Friday, September 25, 2009

Letter Warns About Tricky Dosing With Liquid Tamiflu for Kids

THURSDAY, Sept. 24 (HealthDay News) -- Doctors warn that parents across the country could give the wrong dose of Tamiflu to their children as treatment for the H1N1 swine flu because the dosing instructions don't always coincide with the measurement markings on the syringe that comes with the liquid medication.

The warning letter, penned by scientists from Northwestern University Feinberg School of Medicine in Chicago, Emory University in Atlanta and Weill Cornell School of Medicine in New York City and published online Wednesday in the New England Journal of Medicine, also urges doctors and pharmacists to be on the lookout for this potential dosing mismatch and to help parents figure out exactly how much Tamiflu to give their child.

The authors cite a case that they say is probably happening all over the United States: The parents of a 6-year-old girl diagnosed with the H1N1 virus received a prescription for Tamiflu Oral Suspension that told them to give her three-fourths of a teaspoon of the medicine two times a day. However, the dosing syringe inside the box was marked in milligrams. The confused parents, both of whom are health professionals, had to figure out how to convert the measurement, something most parents would find too daunting to do.

"It's an egregious error that there is a conflict in the prescription labeling instructions and the dosage device that comes in the exact same box. It's incredibly confusing to parents," letter co-author Michael Wolf, an associate professor of medicine and learning sciences at Northwestern University Feinberg School of Medicine, said in a news release from the university. "Tamiflu is one of the main courses of treatment right now for H1N1, and it is being widely used among children, even infants."

The letter's authors recommend that all pharmacies and physicians be instructed to ensure that the prescription label instructions for use are in the same dosing units as those on the measurement device.

"Parents being prescribed Tamiflu for their children need to make sure they understand exactly how to take it at the time they pick it up at the pharmacy," lead letter author Dr. Ruth Parker, a professor of medicine at Emory, said in the release.

Wolf warned that an overdose could be toxic, and an underdose could be ineffective.

And even more complex calculations might be necessary now that the U.S. Food and Drug Administration has approved Tamiflu for off-label use among children under the age of 1, because the syringe doesn't include small enough measuring increments for these youngest patients.

"We need to have a better system for ensuring there are standardized directions for administering drugs to children," letter co-author Dr. Alastair Wood, a professor of medicine and pharmacology at the Weill Cornell School of Medicine in New York City, said in the news release. "We need to move to a system where all doses are given in the same units, preferably milliliters."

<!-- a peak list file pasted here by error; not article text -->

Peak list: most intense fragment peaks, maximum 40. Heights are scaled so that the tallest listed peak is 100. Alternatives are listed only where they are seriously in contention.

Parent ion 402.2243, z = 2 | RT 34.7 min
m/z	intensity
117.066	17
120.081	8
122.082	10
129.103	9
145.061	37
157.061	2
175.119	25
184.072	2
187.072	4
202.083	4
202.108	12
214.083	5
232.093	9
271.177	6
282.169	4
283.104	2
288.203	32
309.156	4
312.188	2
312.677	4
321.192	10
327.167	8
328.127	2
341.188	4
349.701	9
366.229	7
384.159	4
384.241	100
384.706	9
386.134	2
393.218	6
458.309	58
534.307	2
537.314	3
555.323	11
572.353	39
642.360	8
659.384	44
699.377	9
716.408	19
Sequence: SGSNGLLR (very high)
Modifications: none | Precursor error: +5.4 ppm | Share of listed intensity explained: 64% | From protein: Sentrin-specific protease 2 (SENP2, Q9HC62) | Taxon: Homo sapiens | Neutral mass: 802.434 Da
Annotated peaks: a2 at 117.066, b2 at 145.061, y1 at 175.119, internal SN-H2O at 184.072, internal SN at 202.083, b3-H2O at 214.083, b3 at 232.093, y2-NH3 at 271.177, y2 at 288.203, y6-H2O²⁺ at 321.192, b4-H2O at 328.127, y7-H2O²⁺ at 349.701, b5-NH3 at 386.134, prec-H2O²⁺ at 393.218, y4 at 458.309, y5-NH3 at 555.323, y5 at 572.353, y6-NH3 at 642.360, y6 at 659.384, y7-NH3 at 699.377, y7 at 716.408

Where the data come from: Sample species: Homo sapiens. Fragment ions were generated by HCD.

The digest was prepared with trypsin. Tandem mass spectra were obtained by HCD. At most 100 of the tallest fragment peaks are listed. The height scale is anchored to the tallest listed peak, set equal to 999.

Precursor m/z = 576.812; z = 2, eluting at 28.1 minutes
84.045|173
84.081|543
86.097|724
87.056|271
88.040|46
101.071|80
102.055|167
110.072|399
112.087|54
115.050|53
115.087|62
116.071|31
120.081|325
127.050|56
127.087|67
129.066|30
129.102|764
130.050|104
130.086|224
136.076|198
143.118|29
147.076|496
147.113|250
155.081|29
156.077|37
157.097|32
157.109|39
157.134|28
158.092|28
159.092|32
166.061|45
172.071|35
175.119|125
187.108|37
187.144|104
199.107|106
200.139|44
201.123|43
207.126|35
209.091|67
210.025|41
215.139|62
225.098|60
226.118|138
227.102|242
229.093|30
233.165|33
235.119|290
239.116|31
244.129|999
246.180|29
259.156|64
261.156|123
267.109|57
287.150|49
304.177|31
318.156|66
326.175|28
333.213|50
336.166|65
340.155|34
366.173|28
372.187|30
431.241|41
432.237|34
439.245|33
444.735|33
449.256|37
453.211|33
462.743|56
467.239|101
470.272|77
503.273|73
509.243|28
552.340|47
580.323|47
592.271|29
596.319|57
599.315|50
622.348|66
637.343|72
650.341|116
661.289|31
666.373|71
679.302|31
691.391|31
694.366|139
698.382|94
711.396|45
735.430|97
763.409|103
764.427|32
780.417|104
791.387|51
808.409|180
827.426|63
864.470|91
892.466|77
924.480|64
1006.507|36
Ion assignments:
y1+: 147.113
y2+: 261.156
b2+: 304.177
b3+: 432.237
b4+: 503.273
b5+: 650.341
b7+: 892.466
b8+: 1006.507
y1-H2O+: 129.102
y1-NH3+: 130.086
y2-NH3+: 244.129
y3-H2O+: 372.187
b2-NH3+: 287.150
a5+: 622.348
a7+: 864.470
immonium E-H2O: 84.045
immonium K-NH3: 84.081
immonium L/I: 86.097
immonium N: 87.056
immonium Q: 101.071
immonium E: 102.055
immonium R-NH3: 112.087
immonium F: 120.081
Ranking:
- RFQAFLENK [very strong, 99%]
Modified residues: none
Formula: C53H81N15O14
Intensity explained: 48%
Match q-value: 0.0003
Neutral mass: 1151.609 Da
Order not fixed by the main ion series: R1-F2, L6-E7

Meanwhile, a report released Thursday supports recent U.S. Centers for Disease Control and Prevention recommendations not to use negative rapid test results for management of patients that may be infected with the pandemic swine flu virus.

Researchers in Connecticut assessed the performance of the rapid influenza diagnostic test (RIDT) used during outbreaks of pandemic influenza A (H1N1) at two schools in Greenwich in May 2009. Of the 63 people tested at Greenwich Hospital, infection was confirmed in 49 patients.

The results of the RIDT were compared with the reverse transcription--polymerase chain reaction assay. A low sensitivity of 47 percent was found for the rapid test. This poor performance couldn't be explained by the clinical features of the patients or by the timing of the specimen collection, said Dr. James R. Sabetta, of the Greenwich Department of Health and the Connecticut Department of Public Health, and colleagues.

While a positive rapid test for influenza is helpful, a negative test doesn't rule out pandemic swine flu, the researchers said.

The report appears in the Sept. 25 issue of the Morbidity and Mortality Weekly Report, published by the CDC.

More information

The CDC has more about H1N1 flu.

Thursday, September 24, 2009

Medline Abstract: Strategies for mitigating an influenza pandemic with pre-pandemic H5N1 vaccines

Medline Abstract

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Strategies for mitigating an influenza pandemic with pre-pandemic H5N1 vaccines.
George Milne, Joel Kelso, and Heath Kelly
J R Soc Interface, September 15, 2009; .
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School of Computer Science and Software Engineering, The University of Western Australia, , Perth, Western Australia, Australia.